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Aviation Legislation Amendment (2007 Measures No. 1) Bill 2007

CHAIR —Welcome, gentlemen. There has been a suggestion that you might want to give evidence in camera. Is that true or false?

Mr Askew —That is true, Senator, just on the one issue about the exemption for our dignitaries, because some of the comments that I have are based on information from national security intelligence.

CHAIR —Fair enough. If you would like to make an opening statement, then we will figure out when we ought to go into camera.

Mr Askew —Thank you. Qantas does appreciate the opportunity to give evidence before this committee regarding this bill. I wish briefly to comment on five significant amendments to the bill. First is the proposed amendment to the Civil Aviation Act, which basically is the alcohol and drugs testing. Qantas Airways Ltd fully supports the amendments to the Civil Aviation Act of 1988 to enable the Civil Aviation Authority to introduce a mandatory drug and alcohol testing regime in the civil aviation industry in this country. Qantas has in place a longstanding alcohol and other drugs policy, which was enhanced in 2003 by the implementation of a comprehensive and best practice alcohol and other drugs program comprising education, rehabilitation and testing components.

Prior to its implementation, the Qantas alcohol and other drugs program underwent extensive consultation with all employees and unions, as well as external stakeholders such as CASA. The program provides education to all employees on the effects of alcohol and other drugs and allied safety implications. It incorporates pre-employment show cause, post incident, self-referral and follow-up breath, alcohol and urine drug testing and delivery and effective assessment and rehabilitation of affected employees where practicable.

Over the past 3½ years the program has been accepted by employees and has successfully enhanced workplace safety and productivity. Notwithstanding its effectiveness, a key deficiency in the program has been the limited application of full random testing across the group. Random testing is recognised as an essential proactive deterrent to alcohol and other drug use associated with work, similar to the principles underscoring roadside random breath testing and, more recently in some states, random drug testing.

As has been the experience in other safety-sensitive industries such as mining and rail, regulation of random testing is needed to support the implementation of full, effective and consistent alcohol and other drug programs in the Australian aviation industry. The Australian public should be confident that, as a minimum, pilots, cabin crew, engineers and ramp employees are routinely subjected to testing. The approach taken by CASA and DOTARS has been thorough and fair, and the amendment legislation will serve as a model for industry both in Australia and internationally. When implemented, the regulation of random alcohol and other drugs testing will provide significant safety, employee health and productivity enhancements.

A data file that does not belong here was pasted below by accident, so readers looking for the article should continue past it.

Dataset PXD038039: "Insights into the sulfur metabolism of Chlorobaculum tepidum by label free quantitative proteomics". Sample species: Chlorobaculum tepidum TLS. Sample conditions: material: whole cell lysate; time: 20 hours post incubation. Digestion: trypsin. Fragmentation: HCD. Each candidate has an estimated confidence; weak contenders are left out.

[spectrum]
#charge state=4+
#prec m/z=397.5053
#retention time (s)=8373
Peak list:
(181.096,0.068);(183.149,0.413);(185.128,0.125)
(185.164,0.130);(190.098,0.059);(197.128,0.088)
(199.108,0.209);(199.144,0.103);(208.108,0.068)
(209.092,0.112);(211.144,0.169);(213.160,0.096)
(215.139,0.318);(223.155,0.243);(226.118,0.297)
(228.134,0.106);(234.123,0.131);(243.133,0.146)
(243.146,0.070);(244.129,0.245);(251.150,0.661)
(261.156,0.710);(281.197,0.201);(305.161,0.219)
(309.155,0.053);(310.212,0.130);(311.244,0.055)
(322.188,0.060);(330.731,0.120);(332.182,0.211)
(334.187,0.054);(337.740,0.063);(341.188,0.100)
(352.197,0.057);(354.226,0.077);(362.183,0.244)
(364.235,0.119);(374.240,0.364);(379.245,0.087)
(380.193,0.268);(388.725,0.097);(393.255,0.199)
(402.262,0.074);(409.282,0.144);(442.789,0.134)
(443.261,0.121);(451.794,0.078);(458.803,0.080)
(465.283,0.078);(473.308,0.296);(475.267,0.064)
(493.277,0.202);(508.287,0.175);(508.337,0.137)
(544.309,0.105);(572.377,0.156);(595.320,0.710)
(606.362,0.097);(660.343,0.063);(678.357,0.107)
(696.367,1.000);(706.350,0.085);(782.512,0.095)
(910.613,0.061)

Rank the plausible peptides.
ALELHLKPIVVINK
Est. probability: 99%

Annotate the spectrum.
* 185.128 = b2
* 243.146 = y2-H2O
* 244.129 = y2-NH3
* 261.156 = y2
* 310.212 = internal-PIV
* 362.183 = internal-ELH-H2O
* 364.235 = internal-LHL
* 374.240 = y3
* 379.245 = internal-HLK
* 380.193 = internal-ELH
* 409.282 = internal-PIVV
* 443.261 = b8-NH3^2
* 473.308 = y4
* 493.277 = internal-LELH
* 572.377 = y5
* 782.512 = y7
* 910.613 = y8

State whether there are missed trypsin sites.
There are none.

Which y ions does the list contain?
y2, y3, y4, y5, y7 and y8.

I would like to move on, if I may, to the proposed amendments to the Civil Aviation Act regarding the use of lasers. There is concern in the aviation industry about the increase in incidence of lasers being used to interfere with aircraft, particularly on approach to and take-off from airports. Qantas fully supports the proposed amendment that creates an offence for a person who threatens the safety of an aircraft either by laser or by other means. However, we would like to make the point that the offence must be the pointing of the laser at the aircraft and not the consequences of such an act.

With regard to the amendment to the Aviation Transport Security Act regarding enhanced powers for Customs officers, Qantas supports the proposed amendments that will permit eligible Customs officers to provide initial and immediate response to potential acts of unlawful interference with aviation. A further amendment to the act is in respect of interference with operations of security-controlled airports or aircraft. Qantas supports the amendments that will enable regulations to be made that prohibit activities or conduct outside the boundaries of a security controlled airport, or within those parts of a security controlled airport not screened, that disrupt or interfere with the operations of a security controlled airport or aircraft. I note the comments of Senator O’Brien, and I would be happy to discuss those a bit later, if you wish.